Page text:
Curtis: The other danger that we have come across is, let’s say that they bought that range from somebody else and that appliance company came in to install it and they gouge the hardwood floors, or they bang up the cabinet adjacent to it or they break with a countertop at the counter or whatever I mean, it’s there are so many things that can go wrong just with installing an appliance
Steven: and were brought in back into it because ultimately, we have to fix it and deal with, and we weren’t paid for that right
Curtis: and you know that that you know Home Depot or whatever appliance company quote unquote supply that that you have no way to go back charge them for anything they have already been paid, they’re gone, you’re not going to get money out of them for it. So now you’re out of pocket. So that maybe 10% or whatever you saved by buying it yourself is gone.
Steven: I’ll tell you, one of the things that I think should not be underestimated is 1. the quality of the men and women we bring into people’s worlds and lives – you’ve got wives, husbands, children. We know the people that we’re bringing into your world and they’re you know, so I feel like it can become a real safety issue. When it gets out of our control and they just start bringing in people and all of a sudden people are inside the fishbowl looking at everything and who knows who these people are, right and things can start getting going this can disappear, and then all of a sudden it’s who’s subs did what and you know we have an amazing track record of things not disappearing and when something happens, you know, they raise their hand Hey, this happened and we work together to make it right. But when we lose control, and other subs come in we have no control and that’s when problems occur.
Curtis: And even on like items like somebody wants to hire their own pool company or landscaper – that’s always one of those big items that I have historically struggled with
Steven: we all do
Curtis: because I mean pools and landscapers it’s a large amount of money and it’s outside the house. It’s like, and I don’t want to mess with managing it. But at the same time, those things can affect the performance of the home. They can affect the warranty. There are a lot of issues that can come up. They’re like where does that company’s responsibility stop, you know, and where does mine start, on some things right? There are electrical tie-ins, gas tie-ends, pool decking, and flowerbeds that are touching the house.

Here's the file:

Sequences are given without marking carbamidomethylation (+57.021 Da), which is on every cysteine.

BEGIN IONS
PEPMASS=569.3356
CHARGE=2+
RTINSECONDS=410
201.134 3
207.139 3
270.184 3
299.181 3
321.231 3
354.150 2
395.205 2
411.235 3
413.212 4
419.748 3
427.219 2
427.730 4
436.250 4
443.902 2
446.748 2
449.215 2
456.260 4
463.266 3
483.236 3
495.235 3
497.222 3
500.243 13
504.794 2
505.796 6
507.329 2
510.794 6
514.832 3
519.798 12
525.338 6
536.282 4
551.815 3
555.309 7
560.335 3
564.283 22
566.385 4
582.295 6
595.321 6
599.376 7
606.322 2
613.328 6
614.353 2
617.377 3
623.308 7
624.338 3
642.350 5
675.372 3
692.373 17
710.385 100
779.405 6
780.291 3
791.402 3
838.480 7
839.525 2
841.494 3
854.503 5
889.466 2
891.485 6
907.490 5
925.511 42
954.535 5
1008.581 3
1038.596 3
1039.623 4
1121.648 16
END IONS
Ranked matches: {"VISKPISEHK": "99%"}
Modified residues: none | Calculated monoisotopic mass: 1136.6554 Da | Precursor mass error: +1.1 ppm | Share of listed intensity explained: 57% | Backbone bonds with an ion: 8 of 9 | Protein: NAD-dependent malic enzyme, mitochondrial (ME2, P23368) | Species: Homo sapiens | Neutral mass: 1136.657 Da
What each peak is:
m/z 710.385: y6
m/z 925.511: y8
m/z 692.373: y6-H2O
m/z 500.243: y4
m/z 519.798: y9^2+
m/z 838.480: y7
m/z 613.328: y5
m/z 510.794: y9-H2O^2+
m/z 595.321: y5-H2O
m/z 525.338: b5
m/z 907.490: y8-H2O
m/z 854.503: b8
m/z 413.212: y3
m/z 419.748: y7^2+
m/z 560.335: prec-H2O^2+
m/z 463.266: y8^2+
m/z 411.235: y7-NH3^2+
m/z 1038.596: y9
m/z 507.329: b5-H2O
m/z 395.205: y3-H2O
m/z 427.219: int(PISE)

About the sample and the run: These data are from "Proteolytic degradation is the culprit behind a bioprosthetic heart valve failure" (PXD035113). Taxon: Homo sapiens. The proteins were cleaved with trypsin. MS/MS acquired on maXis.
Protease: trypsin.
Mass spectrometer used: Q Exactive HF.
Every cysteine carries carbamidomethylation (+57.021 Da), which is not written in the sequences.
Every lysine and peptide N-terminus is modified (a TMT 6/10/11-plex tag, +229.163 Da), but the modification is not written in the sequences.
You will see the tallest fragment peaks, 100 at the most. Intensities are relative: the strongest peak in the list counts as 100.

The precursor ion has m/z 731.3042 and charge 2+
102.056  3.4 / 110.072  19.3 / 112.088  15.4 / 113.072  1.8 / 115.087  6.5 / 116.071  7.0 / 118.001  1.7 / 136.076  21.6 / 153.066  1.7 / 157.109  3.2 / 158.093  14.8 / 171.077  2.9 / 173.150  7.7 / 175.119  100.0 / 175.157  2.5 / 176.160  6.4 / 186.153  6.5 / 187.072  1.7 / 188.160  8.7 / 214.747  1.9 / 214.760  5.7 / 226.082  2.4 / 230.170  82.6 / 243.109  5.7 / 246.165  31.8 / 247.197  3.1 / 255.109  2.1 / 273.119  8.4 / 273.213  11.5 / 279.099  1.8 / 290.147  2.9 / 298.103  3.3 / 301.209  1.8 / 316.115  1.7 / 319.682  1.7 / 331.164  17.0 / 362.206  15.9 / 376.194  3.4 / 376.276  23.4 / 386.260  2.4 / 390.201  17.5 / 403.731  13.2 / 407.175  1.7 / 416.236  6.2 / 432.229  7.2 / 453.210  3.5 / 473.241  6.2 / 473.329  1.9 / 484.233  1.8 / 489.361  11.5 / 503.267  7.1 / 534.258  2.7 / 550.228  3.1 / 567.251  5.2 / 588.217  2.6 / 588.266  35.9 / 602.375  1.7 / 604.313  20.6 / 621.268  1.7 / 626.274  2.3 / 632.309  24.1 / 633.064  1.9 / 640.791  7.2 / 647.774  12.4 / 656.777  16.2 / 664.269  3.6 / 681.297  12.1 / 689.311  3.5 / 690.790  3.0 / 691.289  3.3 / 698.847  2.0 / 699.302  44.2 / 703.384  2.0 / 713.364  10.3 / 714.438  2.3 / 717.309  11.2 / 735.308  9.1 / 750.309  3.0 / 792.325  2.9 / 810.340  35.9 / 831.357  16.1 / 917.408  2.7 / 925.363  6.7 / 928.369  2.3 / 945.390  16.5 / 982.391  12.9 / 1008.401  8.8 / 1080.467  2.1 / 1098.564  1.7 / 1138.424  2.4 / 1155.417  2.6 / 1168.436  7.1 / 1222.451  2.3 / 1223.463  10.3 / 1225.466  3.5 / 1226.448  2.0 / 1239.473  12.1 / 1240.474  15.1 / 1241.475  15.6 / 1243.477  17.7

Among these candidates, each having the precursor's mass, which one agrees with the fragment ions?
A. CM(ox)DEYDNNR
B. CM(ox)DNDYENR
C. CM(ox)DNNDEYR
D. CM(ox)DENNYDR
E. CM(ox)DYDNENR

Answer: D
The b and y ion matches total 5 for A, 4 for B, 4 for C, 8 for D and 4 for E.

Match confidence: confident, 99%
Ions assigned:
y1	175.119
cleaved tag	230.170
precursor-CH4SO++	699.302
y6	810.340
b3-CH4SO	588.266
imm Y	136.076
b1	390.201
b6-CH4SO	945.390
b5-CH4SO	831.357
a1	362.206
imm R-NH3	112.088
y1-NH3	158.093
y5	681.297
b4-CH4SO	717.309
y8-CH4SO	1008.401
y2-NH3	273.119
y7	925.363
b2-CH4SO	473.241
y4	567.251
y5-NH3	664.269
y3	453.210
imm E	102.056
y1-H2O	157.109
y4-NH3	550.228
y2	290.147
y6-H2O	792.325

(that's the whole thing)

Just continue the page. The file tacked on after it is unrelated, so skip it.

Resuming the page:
Steven: Drainage grading
Curtis: Yeah, I mean drainage and grading is a huge one. I’ll tell a brief story about what just happened. We’re still dealing with this, but you know, a family on a large custom home that we just built, contract their own pool landscaping and they also had a family member who went and bought a tractor, this is on some acreage. Dad went, bought a tractor and started doing grading around the property himself. And we told them during the construction I saw Dad pushing dirt around. I said do not build up dirt against the side of this house, this thing must drain properly. Anyway, they’ve been in the house for a year and a half now, and guess what? There’s some foundation movement in this brand-new house
Steven: Apparent beam?
Curtis: No, it’s a slab-on-grade, well slab-on-piers, but he if he affected the drainage so much it is moving and we’re like you know, I hate to tell you this, I mean I want to treat you right, but at the same time you guys are causing this problem and you’ve actually voided your houses warranty by taking this scope on yourself.
Steven: So I was talking to one of the landscape companies that I use and you know, at the end of the day, we’re all to ‘land’ business and, and work with our clients and obviously, a pool can get very expensive and so can the landscape but no matter what, we are tied to the outside there’s no it’s not a complete fragmentation of ‘you handle the house’ and that because we can’t finish up our permits to even get them in the house and what’s the last thing that goes in? It’s the drainage irrigation right and landscape and, so ultimately, we do get pulled in that oftentimes we don’t get compensated for it because we just have to work together. So, I do feel that I’m coming to the conclusion that I would like to be compensated for my time and management, and maybe it’s not the same level fee, but there should be something because we all have to work together to get it done and get it done safely.
Curtis: Yeah, that’s the way we’re moving toward as well. It’s we are going to be involved on some level for sure no matter what. So, we need to be compensated if not for our full markup that we would normally apply right or something for our involvement in that and the inferior I guess risk in it as well. So good. Changing gears, a little bit, kind of moving away from the whole punch list thing. This is more just about the custom home-building process and the personality types that go into it. Is there a type of person in your opinion that probably shouldn’t go through this custom home-building process?